Remembering Jim Dickinson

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I've said goodbye to a lot of cultural heavyweights and big personal influences over the last few years: Otha Turner, Ike Turner, Rev. Gatemouth Moore, Ernest Withers. I've also been mourning my father, who died in 2007. Now I've got yet another name to add to the list.

Now I have to ponder a Memphis without Jim Dickinson in it. He could be fierce — he once described producing as "pushing a band off a cliff and taking a picture as they crash to the ground" — and he was often unrepentant in his declarations about other producers and fellow musicians. Yet he was also a link to the wild-and-wooly mid-20th century river town that Robert Gordon so aptly documented in It Came From Memphis — a world I'll never know, save through the moments captured on studio tape.

As a journalist, I considered myself incredibly lucky to be able to call up Dickinson and quiz him on any number of topics. He was a raconteur who yielded hours of commentary that I plied into articles for the Memphis Flyer, MOJO, and more. He could provide the technicolor details on legendary Aretha Franklin and Rolling Stones sessions in Muscle Shoals, and educate me about relative unknowns like Chicago radio personality Two Ton Baker the Music Maker and Bill Harris, the bandleader on The Jack Benny Show. His gravelly voice would hypnotize me as he spun yarns about the buffalo trails which evolved into modern-day Union Avenue, or meticulously detailed the size of the jar of pickled pigs feet that Aretha once dropped on a hotel lobby floor.

In a typical flash of curmudgeonly brilliance, Dickinson once told me, "I was always looking for something beyond the music — the beauty, the mystery, whatever it was. And all of these people had something that went beyond just music: philosophic depth. That stuff was really hard to come by, so as a result, when you did find it, you thought you'd found the Rosetta Stone. This is the key to arcane knowledge. I feel sorry for the kids who have to download these little pieces of shit from their computers, and this is the art that's supposed to represent their lives! Back when I was young, you had to reach for the culture that you're trying to identify with!"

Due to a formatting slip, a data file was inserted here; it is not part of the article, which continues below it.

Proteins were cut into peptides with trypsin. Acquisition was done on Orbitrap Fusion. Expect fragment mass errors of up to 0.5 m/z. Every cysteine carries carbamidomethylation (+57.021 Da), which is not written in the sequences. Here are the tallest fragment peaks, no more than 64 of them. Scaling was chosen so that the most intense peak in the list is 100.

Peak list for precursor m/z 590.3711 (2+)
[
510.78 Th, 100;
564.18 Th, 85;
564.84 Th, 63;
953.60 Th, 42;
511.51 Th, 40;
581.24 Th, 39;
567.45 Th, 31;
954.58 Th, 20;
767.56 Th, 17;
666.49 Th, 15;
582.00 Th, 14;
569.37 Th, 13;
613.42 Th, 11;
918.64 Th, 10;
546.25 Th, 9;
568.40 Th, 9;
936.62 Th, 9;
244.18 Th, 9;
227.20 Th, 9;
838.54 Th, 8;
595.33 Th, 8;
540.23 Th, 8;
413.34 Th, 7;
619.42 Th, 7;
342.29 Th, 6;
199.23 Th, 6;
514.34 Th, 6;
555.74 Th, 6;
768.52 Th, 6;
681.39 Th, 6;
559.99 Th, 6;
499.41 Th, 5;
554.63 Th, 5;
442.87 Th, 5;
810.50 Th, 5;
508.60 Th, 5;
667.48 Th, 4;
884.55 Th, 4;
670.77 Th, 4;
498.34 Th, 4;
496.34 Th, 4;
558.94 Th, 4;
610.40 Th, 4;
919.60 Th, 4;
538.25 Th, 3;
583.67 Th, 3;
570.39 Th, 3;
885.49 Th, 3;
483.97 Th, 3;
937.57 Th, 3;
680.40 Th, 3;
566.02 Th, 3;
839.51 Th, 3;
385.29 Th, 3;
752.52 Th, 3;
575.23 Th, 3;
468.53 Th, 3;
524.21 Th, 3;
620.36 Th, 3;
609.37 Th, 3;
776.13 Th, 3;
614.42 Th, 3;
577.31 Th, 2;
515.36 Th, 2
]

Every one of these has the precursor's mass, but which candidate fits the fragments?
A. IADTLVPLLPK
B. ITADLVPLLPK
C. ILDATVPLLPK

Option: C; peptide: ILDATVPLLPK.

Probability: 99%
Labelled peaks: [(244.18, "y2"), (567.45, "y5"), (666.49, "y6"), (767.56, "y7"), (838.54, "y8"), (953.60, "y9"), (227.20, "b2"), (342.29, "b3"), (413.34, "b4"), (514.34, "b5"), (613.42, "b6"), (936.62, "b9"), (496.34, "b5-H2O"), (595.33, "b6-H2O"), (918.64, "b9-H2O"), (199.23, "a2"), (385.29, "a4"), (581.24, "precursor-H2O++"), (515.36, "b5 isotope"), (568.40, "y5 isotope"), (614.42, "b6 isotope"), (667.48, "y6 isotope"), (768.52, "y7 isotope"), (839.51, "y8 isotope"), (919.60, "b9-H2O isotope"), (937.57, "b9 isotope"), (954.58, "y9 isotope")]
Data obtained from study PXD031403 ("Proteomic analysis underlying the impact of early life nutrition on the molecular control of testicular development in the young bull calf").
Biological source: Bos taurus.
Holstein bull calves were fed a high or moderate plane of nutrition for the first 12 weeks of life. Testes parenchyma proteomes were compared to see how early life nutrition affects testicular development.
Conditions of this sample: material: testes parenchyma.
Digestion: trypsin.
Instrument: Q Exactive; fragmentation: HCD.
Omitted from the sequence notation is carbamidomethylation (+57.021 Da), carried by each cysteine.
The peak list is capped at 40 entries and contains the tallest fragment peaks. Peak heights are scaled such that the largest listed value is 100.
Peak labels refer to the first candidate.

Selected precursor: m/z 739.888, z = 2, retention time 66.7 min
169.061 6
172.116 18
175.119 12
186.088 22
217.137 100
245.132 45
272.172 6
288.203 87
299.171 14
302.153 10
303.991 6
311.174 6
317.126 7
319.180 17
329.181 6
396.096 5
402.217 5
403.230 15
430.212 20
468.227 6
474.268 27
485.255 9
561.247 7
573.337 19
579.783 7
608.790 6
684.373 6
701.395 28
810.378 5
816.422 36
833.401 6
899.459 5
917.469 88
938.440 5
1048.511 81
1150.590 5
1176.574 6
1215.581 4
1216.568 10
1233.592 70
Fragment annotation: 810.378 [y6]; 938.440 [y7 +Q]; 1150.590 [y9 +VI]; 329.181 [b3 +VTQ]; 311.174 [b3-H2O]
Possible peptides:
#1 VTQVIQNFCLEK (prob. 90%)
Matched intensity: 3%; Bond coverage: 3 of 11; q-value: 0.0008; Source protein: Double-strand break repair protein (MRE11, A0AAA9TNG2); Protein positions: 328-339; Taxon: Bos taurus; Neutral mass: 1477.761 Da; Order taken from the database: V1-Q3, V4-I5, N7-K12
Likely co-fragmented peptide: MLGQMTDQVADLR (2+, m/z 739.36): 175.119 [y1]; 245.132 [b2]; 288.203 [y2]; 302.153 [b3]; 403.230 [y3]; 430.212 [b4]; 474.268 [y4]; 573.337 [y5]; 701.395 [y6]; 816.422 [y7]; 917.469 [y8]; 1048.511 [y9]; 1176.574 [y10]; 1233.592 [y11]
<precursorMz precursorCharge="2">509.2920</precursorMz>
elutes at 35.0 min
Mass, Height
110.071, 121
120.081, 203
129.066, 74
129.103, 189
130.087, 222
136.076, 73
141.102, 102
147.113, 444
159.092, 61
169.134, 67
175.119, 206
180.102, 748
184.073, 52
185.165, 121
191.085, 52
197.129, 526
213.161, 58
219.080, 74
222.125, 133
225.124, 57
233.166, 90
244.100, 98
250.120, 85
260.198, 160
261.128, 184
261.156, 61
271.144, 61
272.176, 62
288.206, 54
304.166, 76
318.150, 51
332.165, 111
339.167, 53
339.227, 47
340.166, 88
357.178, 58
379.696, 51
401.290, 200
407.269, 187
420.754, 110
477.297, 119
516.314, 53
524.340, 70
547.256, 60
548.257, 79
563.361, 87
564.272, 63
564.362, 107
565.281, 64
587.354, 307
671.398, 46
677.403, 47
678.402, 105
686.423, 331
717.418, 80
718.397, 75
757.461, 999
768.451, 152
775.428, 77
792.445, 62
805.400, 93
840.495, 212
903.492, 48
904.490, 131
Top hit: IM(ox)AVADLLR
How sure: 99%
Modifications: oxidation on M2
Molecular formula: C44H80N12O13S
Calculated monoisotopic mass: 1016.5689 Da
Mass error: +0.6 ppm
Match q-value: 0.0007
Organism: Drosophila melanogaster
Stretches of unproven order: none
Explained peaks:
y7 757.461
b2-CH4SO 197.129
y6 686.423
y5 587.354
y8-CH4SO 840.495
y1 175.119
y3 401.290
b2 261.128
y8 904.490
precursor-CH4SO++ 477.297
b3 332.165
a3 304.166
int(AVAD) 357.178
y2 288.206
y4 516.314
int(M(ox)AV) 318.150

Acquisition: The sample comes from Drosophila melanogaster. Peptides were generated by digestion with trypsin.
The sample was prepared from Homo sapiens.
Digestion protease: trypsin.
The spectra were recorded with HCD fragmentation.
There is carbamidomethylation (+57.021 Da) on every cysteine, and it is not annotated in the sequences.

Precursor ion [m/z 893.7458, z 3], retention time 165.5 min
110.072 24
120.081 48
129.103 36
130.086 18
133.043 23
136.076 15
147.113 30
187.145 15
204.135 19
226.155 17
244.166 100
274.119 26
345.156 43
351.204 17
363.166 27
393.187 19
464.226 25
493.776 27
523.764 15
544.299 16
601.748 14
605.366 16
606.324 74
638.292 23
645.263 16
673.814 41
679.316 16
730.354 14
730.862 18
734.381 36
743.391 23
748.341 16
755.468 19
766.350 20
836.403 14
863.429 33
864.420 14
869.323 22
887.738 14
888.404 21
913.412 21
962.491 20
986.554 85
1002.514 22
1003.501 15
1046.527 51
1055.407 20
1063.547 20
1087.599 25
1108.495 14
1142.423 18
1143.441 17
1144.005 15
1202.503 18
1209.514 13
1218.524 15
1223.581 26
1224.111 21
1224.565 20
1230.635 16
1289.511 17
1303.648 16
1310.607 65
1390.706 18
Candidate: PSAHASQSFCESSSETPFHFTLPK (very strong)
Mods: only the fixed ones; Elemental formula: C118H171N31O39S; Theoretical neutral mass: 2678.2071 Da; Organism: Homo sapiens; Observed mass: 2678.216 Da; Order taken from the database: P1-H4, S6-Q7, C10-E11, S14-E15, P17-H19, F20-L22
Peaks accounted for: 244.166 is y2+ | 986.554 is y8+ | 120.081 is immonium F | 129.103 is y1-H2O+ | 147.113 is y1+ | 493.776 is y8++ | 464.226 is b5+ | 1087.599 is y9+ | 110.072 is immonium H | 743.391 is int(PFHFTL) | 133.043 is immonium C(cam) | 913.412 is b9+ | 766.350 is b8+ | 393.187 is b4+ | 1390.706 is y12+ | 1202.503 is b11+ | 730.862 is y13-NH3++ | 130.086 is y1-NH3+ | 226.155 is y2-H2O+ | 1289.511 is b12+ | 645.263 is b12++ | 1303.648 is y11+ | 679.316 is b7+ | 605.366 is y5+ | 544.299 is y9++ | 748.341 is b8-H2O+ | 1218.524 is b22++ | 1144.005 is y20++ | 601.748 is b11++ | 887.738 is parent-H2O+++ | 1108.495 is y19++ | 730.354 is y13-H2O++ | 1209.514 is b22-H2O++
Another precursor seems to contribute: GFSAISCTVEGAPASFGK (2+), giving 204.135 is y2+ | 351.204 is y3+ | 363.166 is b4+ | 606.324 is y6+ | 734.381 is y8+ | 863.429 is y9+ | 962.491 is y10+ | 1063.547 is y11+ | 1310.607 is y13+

I also got to know Jim and Mary Lindsay, his wife, through my friendship with their sons, Luther and Cody. In the mid-1990s, I co-released a slab of vinyl called Hambone's Meditations that featured one of Jim's tracks, "Cut Me at 7 and a Half." And, as recently as this spring, I produced a documentary short on Cody for the Commercial Appeal that featured Jim in a small role.

Luther sent me an email this weekend, entitled "Daddy's Last Words":

I refuse to celebrate death. My life has been a miracle of more than I ever expected or deserved. I have gone farther and done more than I had any right to expect. I leave behind a beautiful family and many beloved friends. Take reassurance in the glory of the moment and the forever promise of tomorrow. Surely there is light beyond the darkness as there is dawn after the night. I will not be gone as long as the music lingers. I have gladly given my life to Memphis music and it has given me back a hundredfold. It has been my fortune to know truly great men and hear the music of the spheres. May we all meet again at the end of the trail. May God bless and keep you.

World boogie is coming,
James Luther Dickinson

Meanwhile, the accolades for Dickinson, who died Saturday, August 15th, continue to pour in.

Here's an obit from Malcolm Jones that appeared in Newsweek, memories from former Radiants frontman Randy Haspel, an oral history by Joe Nick Patoski, and a piece by Chuck Prophet.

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